Since my own dogs died of vaccine-induced disease, I have been watching and observing.  I watched when, two weeks after we sent out a press release about a cancer-causing flea control chemical called Carbaryl, it was withdrawn from sale in children’s head lice shampoo.  In contrast, the VMD had a meeting with flea control product manufacturers and gave them 18 months to use their stocks up on dogs.  Carbaryl, incidentally, is more carcinogenic to dogs than to any other species. 

I observed that when CHC attended a meeting at the VMD to discuss the traceability of veterinary medicines, we were the only animal welfare organisation in attendance.  I also observed that pharmaceutical industry representatives blocked our inexpensive software solution which would enable us all to easily trace adverse reactions to veterinary drugs and vaccines, and the VMD let them block positive change.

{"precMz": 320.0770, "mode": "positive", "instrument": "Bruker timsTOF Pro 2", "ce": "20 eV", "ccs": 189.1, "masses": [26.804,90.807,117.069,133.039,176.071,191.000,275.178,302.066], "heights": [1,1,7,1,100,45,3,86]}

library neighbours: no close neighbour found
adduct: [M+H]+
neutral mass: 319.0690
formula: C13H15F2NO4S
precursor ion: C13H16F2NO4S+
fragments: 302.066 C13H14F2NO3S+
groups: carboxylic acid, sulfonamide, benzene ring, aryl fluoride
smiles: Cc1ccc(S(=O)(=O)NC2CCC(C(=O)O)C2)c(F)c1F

When CHC conducted research into adverse reactions occurring post-vaccination in dogs, the VMD asked to scrutinise our research.  We said yes, willingly – but we stipulated that an individual without pharmaceutical industry ties should do the scrutinising.  The VMD put up a professor with pharmaceutical industry ties.  We asked them to appoint an independent.  They said no. 

The VMD then launched a working party to look into canine and feline vaccines in the UK.  Guess what.  This so-called independent working group comprised individuals who took consultancy money and grants from the pharmaceutical industry.  And guess what they recommended.  They said we should carry on vaccinating our dogs and cats every year.  This is despite the fact that, since the 1970s, it has been known that dogs and cats remain immune to core viral disease for years or life.